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For years I've used the strong-armed-duo of these two suckers...

sudo chmod +a "localadmin allow read,write,append,execute,\
 delete,readattr,writeattr,readextattr,writeextattr,\
 readsecurity,writesecurity,chown"

sudo chmod +a "localadmin allow list,search,add_file,add_subdirectory,\
 delete_child,readattr,writeattr,readextattr,\
 writeextattr,readsecurity,writesecurity,chown"

to, for what I figured was a recursive, and all-encompassing, whole-volume-go-ahead for each and every privilege available (for a user, localadmin). Nice when I, localadmin, want to "do something" without a lot of whining about permissions, etc.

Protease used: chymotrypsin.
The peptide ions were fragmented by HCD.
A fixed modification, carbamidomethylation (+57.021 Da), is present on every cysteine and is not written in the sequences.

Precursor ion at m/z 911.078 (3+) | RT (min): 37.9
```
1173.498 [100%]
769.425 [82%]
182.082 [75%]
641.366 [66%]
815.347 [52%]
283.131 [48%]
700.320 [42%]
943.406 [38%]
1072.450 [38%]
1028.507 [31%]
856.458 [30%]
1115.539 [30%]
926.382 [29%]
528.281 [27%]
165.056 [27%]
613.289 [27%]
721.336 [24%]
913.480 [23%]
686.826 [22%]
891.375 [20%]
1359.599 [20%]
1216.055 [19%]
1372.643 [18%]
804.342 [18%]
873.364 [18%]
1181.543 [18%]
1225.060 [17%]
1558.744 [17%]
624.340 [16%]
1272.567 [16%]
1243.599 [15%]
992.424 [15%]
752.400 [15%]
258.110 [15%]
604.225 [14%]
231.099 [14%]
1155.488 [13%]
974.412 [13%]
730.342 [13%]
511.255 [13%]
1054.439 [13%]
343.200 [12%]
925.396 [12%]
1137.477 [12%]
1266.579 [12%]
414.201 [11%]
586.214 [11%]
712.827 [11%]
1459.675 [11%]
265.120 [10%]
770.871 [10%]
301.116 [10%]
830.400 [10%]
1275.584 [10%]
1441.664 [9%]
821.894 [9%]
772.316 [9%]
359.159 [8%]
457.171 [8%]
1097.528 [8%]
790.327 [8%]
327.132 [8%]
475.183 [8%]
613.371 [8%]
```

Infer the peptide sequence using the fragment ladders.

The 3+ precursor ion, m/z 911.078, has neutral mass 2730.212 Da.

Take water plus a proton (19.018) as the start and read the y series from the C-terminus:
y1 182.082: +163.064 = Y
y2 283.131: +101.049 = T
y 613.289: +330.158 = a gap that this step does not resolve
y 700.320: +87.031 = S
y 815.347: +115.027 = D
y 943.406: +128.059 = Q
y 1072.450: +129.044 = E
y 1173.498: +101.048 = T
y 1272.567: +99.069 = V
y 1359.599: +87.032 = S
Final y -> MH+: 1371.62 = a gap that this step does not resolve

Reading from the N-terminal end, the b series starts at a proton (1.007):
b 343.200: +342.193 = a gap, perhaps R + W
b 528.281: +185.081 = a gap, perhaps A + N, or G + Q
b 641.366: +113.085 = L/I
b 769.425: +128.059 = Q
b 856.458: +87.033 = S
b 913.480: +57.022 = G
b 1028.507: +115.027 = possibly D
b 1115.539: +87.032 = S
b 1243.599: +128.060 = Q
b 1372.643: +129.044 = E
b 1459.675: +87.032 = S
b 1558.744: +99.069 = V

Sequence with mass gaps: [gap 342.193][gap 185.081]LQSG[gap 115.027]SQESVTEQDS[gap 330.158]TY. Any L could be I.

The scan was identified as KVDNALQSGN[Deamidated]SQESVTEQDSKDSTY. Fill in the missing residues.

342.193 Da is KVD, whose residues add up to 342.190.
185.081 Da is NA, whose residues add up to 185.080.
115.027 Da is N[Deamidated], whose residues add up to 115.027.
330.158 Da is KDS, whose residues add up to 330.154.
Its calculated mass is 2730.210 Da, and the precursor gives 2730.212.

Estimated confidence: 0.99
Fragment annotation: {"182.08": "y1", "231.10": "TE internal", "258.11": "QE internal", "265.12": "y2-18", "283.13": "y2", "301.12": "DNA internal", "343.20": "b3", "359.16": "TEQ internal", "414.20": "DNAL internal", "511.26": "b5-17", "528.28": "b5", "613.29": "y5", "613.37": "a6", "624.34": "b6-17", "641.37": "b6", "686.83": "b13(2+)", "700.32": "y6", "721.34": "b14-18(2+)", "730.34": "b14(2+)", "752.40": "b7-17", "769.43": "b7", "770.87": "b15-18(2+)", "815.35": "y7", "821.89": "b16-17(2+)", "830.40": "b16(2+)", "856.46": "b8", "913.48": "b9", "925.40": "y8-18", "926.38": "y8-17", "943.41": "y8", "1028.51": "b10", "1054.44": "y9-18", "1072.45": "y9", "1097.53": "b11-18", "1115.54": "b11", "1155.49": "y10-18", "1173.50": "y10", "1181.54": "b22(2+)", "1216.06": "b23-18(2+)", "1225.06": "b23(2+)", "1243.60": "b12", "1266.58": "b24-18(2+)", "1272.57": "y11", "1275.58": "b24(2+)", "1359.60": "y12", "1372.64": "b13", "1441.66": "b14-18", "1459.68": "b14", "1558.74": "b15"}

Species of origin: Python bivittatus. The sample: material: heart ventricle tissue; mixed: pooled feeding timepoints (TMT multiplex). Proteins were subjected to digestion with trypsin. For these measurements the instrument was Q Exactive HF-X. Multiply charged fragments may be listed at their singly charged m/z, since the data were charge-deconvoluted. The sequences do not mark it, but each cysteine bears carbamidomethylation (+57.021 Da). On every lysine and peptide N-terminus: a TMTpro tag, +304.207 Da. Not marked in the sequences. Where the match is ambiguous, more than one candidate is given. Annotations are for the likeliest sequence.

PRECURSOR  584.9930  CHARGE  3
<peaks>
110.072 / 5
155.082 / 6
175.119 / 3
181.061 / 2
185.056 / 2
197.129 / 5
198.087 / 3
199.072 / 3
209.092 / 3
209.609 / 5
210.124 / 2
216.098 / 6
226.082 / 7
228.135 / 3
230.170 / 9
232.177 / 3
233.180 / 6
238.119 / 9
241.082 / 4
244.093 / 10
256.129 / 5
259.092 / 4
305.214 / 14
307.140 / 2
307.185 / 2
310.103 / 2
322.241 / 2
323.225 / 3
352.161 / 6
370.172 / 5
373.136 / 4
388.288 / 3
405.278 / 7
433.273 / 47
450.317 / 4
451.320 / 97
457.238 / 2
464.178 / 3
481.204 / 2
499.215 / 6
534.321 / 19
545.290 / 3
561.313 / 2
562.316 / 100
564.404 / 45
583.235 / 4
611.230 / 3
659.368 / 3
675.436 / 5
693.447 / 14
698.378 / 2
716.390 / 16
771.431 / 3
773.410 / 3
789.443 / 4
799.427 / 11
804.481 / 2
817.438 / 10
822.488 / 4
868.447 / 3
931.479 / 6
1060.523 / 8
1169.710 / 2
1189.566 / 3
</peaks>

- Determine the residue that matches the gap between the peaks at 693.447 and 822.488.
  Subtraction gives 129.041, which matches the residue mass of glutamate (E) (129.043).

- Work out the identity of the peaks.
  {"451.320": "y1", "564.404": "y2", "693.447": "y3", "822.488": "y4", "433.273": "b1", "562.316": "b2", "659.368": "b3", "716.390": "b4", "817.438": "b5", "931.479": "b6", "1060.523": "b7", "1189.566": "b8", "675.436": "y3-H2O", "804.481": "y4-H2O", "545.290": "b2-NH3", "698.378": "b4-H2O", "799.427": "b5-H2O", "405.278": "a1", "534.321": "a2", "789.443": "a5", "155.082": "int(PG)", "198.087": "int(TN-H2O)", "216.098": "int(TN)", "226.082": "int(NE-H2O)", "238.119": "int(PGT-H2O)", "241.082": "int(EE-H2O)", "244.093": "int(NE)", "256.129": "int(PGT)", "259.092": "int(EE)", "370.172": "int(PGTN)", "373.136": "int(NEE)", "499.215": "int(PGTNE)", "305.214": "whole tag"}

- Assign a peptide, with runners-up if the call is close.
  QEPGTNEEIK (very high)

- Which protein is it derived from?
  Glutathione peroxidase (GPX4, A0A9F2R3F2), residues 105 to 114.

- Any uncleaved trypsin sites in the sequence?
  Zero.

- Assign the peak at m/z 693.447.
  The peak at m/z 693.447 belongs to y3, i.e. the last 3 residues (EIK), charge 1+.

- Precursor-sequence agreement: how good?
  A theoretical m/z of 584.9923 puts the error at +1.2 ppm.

The beauty is, this method obviates the necessity to change ownership / group membership, or executable bit on anything. But is it recursive? I am beginning to think, it's not. If so, how do I do THAT? And how can one check something like this? Adding this single-user to the ACL doesn't show up in the Finder, so… Alright, cheers.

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Neither of those includes a target that I can see, so I'm not sure what you intend them to apply to.

The chmod manpage makes it pretty clear that -R applies things recursively, otherwise they apply to the named objects and nothing else.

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